Tag Archives: art

Miley Cyrus, Taylor Swift and American gun culture

A recent article on Yahoo addresses an interview with Miley Cyrus in which she expressed the view that she is often labelled a bad role model while, by contrast, the pop star with the squeaky clean image, Taylor Swift, is seen as the good role model. This divergence, she argued, hides double standards, more particularly…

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Time for a truce between Art and the Public

Is a truce needed between art and the public? Art is often criticised for being elitist, a “luxury” enjoyed by collectors, art aficionados and the bourgeoisie. Art is perceived to have some quality, some distinction that prevents it from pleasing mass palates. There is some truth to this view when one thinks of commercial art…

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Florence, Siena and the ‘space of flows’

We are in Florence for a conference, in what is to my mind the most enchanting part of Italy, namely Tuscany. Because I have always been interested in art and architecture, and in principle we don’t take taxis, but walk everywhere we go, we have already seen the most beautiful buildings and urban landscapes, framed…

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‘Art is for everyone, because art is in everyone’

One of the beautiful things about a big city is its simple ability to give audience to the things that are happening in the wider world of the rest of the country. And so it was that I attended a book launch about an art gallery in the Northern Cape that was doing unusual and…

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The charm of Vienna cannot obliterate the abjection of SA

The conference that my partner and I are attending was supposed to be a welcome opportunity to visit the city of Mozart, Haydn, Beethoven, Schubert and Strauss, to mention only some of the greatest composers in the western musical canon. And then I haven’t even scratched the surface of Viennese artists and architects of various…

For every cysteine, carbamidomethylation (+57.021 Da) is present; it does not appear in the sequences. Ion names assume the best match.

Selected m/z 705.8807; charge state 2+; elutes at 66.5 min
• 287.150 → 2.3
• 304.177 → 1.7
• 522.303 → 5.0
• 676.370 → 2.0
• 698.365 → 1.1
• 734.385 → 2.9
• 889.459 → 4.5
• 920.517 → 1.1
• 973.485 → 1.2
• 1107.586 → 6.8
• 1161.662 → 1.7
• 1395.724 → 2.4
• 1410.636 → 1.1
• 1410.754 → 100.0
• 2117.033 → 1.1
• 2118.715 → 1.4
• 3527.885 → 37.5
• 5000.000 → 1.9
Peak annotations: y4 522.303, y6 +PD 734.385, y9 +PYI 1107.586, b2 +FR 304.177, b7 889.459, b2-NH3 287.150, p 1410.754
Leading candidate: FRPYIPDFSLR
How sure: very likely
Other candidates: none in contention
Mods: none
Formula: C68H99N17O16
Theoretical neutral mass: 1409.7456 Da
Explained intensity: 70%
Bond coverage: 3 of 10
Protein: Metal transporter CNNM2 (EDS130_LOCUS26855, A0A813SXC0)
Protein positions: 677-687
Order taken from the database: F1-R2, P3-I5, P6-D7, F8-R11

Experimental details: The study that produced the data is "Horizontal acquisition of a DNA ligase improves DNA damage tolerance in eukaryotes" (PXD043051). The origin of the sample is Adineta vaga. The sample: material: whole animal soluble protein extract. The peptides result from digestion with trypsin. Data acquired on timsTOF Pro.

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Education, class differences and equality: Bourdieu and Rancière

Does the fact that children go to different schools, and that some go to college, while others attend university, have anything to do with the ostensibly irremediable class structure of societies? One’s intuitive response is likely to be in the affirmative, and it has been “scientifically” confirmed by none other than the famous French sociologist…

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Nietzsche, Heidegger and creativity

In the course of preparing for a doctoral seminar on Sigmund Freud, Friedrich Nietzsche and Martin Heidegger, I was struck, once again, by the creative thinking on the part of these epoch-making figures, as well as its implications for creativity. Freud’s creativity is evident, to mention only one thing, in the fact that, as far…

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Ray-Ban, Sea Point, you didn’t make nice, man

By Charlotte Johnson I work in public art. I take public art personally. I also believe in its relevance and importance in shaping our cities. And so, I cannot muffle the offence that Perceived Freedom has caused me. And many others, for a number of different reasons. Firstly, public art costs money. A fair amount…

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Brett Bailey’s human zoo and discourse bunfight

Brett Bailey, an award-winning South African theatre director and artist, thought it would be a brilliant idea to recreate a painful period of colonial history by reconstructing what turns out to be a human zoo as a traveling art installation. In his mind this was going to be a smart aesthetic reminder to the world…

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Tanya Poole and the paradox of ‘being-human’

The psychologist William James, brother of Henry James, the well-known novelist, once exhorted people to “Begin to be now what you will be hereafter”. In similar vein, Friedrich Nietzsche proclaimed that one should “Become who you are” — a formulation that drives the paradox of being-human home even more clearly than James’s words. At least,…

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